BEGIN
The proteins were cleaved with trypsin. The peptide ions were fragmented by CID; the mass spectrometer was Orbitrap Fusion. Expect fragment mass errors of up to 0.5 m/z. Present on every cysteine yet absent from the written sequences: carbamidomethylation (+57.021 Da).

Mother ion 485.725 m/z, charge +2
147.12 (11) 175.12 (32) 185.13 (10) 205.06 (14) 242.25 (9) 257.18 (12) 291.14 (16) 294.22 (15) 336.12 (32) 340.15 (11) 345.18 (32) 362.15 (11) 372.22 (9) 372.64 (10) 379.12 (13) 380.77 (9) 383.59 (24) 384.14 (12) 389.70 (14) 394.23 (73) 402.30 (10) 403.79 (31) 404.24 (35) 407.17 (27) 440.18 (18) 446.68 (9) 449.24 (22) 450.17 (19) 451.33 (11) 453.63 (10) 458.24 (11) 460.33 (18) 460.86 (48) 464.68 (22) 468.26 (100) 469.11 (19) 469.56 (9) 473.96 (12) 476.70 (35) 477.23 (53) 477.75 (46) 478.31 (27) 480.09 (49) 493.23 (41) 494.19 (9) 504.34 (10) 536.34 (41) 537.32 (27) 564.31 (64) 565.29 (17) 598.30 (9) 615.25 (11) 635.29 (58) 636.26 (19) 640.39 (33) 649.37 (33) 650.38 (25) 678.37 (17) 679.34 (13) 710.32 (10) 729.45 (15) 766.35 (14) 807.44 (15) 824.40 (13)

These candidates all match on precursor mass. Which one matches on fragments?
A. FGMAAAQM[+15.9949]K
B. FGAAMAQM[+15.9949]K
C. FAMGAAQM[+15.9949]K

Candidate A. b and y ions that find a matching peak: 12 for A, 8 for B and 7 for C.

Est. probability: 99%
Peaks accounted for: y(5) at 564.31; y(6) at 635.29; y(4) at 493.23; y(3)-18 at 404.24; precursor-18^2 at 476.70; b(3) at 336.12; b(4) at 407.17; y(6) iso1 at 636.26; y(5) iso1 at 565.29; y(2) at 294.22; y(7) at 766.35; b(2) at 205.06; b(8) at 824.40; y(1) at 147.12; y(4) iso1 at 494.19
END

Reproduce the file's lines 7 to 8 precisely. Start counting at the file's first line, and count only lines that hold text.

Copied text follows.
C. FAMGAAQM[+15.9949]K

Candidate A. b and y ions that find a matching peak: 12 for A, 8 for B and 7 for C.